Commercial Supplier Licences

‘Commercial supplier licences’ may be bought by the school or by the LA for all its schools or by a regional or national education network. Schools commonly use commercial software licences for much of their ICT needs giving pupils and teachers use of a wide range of software and resources in school.

‘Commercial supplier licenses’ cover all types of software from operating systems, office applications, image editing software, resource banks, e-learning resources, IWB systems to mobile systems ‘aps’.

Some suppliers require users to agree by clicking ‘yes’ to the terms and conditions of a licence each time they download a resource to help underline how their film files can be used by pupils and teachers. In most cases if a school does not renew its subscription to a resource teachers cannot continue to use the materials that have already been downloaded. For instance the British Pathe Schools Licence gives schools in subscribing regions of the UK the opportunity to use its film files to make teaching resources and to use in learning activities. Once used by pupils the materials have an in-perpetuity licence in their new state, but it is an infringement of the licence to distribute the original film materials to non-subscribers or through the Internet. See www.britishpathe.com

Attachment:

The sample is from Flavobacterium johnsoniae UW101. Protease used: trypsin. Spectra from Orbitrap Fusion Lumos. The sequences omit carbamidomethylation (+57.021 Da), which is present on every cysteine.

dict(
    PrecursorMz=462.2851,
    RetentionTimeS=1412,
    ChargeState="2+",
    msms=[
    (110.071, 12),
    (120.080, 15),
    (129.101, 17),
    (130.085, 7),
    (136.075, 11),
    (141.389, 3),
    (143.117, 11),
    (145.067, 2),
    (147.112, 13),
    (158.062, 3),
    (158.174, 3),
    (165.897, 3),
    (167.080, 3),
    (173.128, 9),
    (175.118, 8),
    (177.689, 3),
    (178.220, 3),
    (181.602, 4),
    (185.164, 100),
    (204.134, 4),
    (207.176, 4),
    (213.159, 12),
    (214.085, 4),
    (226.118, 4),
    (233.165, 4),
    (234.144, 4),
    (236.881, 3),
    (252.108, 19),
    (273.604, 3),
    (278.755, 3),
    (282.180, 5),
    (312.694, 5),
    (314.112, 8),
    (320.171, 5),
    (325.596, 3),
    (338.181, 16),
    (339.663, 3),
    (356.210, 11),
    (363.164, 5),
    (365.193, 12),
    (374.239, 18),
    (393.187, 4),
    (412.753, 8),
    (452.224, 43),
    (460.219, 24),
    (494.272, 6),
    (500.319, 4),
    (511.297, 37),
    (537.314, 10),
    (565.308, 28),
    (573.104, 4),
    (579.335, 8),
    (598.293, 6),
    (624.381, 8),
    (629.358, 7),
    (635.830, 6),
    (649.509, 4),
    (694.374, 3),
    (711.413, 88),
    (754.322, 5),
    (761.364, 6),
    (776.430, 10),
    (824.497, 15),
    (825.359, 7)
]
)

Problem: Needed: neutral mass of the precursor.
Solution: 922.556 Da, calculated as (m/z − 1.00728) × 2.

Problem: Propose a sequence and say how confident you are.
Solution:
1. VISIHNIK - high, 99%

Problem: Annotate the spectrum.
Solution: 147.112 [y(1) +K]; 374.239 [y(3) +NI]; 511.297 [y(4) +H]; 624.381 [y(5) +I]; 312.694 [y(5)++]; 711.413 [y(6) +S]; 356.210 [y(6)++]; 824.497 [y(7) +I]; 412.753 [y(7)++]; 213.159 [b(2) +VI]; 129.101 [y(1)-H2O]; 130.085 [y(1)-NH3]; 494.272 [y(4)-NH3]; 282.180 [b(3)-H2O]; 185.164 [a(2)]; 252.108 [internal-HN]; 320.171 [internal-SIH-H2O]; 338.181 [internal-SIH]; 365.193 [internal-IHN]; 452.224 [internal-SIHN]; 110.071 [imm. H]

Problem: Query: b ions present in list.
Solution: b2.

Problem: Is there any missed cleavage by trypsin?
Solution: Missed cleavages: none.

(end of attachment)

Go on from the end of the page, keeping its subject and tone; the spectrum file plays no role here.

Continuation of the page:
VLE

In some, but by no means in all cases, licences may allow use of the materials through a VLE or at home. Having a VLE or authenticated access does not, in itself, automatically confer rights for the use of all materials available in the school through them – the materials need to have the appropriate extended licences before you can use them through the VLE.

Royalties are payments made to artists or authors for the use of their work.  In some cases if you ask permission to use, for instance, a poem or a photograph for a resource you are making, you may be asked to pay a charge to obtain a licence to use the resource. There are two types of payment method:

  • royalty free
  • rights managed

‘Royalty free’ means that once you have paid you are free to use the materials how you like and in perpetuity (for ever). ‘Rights managed’ means you are given the rights to use the materials for a specific purpose only so you can’t re-use the materials again for something else without obtaining a news et of permissions and paying again. Rights managed materials are often restricted in the length of time they can be used and even in what country or territories. This is why online newspaper services often don’t include the photographs that accompanied the original printed article – to avoid additional payment for use in a different publishing form and for an additional period.

In schools the subscription to an online service may have been paid for by, for instance, an RBC or a national network as in the case of Scotland’s Glow ‘Images for Schools’, so the materials are free at the point of use.

On the WWW the use of terms such as ‘royalty free’ or ‘free’ can become very confusedwith the advertising pitch of the website and careful reading of the terms and conditions and scrutiny of the source of the materials advertised may be necessary. http://www.ltscotland.org.uk/glowscotland/whatsinglow/procuredcontent/images.asp

JISC Collections for Schools has developed a ‘model licence’ to provide schools with the flexibility to use resources in schools and through their VLE. All the suppliers working with JISC Collections work to the same licence terms.  http://www.jcs.nen.gov.uk/